US4894820 *Mar 21, 1988Jan 16, 1990Oki Electric Industry Co., Ltd.Double-talk detection in an echo canceller
US4991167 *Feb 6, 1989Feb 5, 1991Telenorma Telefonbau Und Normalzeit GmbhVoice controlled attenuation adjustment in telephone transmission circuits
US5321848 *Sep 28, 1992Jun 14, 1994H.M. Electronics, Inc.Drive-up station full duplex communication system and method of using same
US5471527 *Dec 2, 1993Nov 28, 1995Dsc Communications CorporationVoice enhancement system and method
US5646991 *Feb 23, 1996Jul 8, 1997Qualcomm IncorporatedNoise replacement system and method in an echo canceller
US5687229 *Feb 23, 1996Nov 11, 1997Qualcomm IncorporatedMethod for controlling echo canceling in an echo canceller
US6198819 *Nov 14, 1997Mar 6, 2001Tellabs Operations, Inc.Echo canceller having improved non-linear processor
US6249581 *Jul 29, 1998Jun 19, 2001Bitwave Pte. Ltd.Spectrum-based adaptive canceller of acoustic echoes arising in hands-free audio
US6594359 *Dec 15, 1999Jul 15, 2003Samsung Electronics Co., Ltd.Circuit for eliminating echo and side tones in a switching system
US6798881 *Jun 7, 1999Sep 28, 2004Acoustic Technologies, Inc.Noise reduction circuit for telephones
US7450714Jan 19, 2006Nov 11, 2008Tellabs Operations, Inc.Echo canceller having improved non-linear processor
US20060115077 *Jan 10, 2006Jun 1, 2006Laberteaux Kenneth PEcho canceller employing dual-H architecture having variable adaptive gain settings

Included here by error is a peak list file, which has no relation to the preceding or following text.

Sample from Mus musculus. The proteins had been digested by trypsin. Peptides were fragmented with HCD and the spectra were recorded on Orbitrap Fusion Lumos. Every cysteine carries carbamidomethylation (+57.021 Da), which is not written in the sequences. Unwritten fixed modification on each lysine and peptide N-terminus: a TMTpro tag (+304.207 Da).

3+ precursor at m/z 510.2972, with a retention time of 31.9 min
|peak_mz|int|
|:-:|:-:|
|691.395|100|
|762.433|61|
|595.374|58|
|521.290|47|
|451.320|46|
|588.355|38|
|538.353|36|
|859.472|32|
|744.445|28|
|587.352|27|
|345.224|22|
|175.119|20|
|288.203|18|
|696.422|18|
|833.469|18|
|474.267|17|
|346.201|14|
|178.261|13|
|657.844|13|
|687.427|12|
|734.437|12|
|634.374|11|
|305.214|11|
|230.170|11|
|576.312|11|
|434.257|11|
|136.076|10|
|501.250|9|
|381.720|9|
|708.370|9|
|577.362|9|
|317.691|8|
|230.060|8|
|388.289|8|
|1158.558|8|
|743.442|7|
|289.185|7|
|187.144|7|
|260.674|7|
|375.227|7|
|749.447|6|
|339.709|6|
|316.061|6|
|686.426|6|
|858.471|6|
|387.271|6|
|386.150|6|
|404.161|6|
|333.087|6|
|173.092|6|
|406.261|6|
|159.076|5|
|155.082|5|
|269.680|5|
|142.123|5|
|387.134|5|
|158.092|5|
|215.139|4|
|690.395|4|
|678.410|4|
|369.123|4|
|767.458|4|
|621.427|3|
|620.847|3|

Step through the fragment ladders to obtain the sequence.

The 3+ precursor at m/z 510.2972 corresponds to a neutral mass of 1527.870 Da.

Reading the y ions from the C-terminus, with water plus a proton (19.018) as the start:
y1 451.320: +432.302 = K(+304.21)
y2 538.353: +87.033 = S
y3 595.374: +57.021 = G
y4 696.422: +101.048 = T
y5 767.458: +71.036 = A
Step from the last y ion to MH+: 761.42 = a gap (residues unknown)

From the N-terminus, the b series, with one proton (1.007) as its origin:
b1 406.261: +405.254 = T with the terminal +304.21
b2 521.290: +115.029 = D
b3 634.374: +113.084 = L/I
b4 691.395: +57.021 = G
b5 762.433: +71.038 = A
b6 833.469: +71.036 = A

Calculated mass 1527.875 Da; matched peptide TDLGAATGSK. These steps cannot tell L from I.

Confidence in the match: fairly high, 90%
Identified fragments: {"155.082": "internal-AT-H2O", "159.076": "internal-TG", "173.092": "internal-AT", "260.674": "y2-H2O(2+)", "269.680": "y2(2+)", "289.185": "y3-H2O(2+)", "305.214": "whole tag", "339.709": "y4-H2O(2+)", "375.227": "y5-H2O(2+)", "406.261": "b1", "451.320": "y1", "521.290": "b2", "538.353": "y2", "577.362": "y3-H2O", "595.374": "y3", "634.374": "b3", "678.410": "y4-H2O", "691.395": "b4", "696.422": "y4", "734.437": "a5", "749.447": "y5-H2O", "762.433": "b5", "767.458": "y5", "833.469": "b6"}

US20060115078 *Jan 19, 2006Jun 1, 2006Farrell David SEcho canceller having improved non-linear processor
EP0107122A1 *Oct 5, 1983May 2, 1984International Business Machines CorporationAdaptive echo suppressor and method
EP0304674A2 *Jul 30, 1988Mar 1, 1989Telenorma GmbhMethod for speech-commanded gain adjustment control in telephone transmission circuits
EP0304674A3 *Jul 30, 1988Jun 7, 1989Telenorma Telefonbau Und Normalzeit GmbhMethod for speech-commanded gain adjustment control in telephone transmission circuits
EP0565526A1 *Sep 10, 1991Oct 20, 1993Picturetel CorporationAdaptive acoustic echo canceller
EP0565526A4 *Sep 10, 1991Apr 13, 1994Picturetel CorporationTitle not available
WO1999026403A1 *Nov 13, 1998May 27, 1999Tellabs Operations, Inc.Echo canceller having improved non-linear processor
U.S. Classification379/406.7
International ClassificationH04B3/20, H04B3/21
Cooperative ClassificationH04B3/21
European ClassificationH04B3/21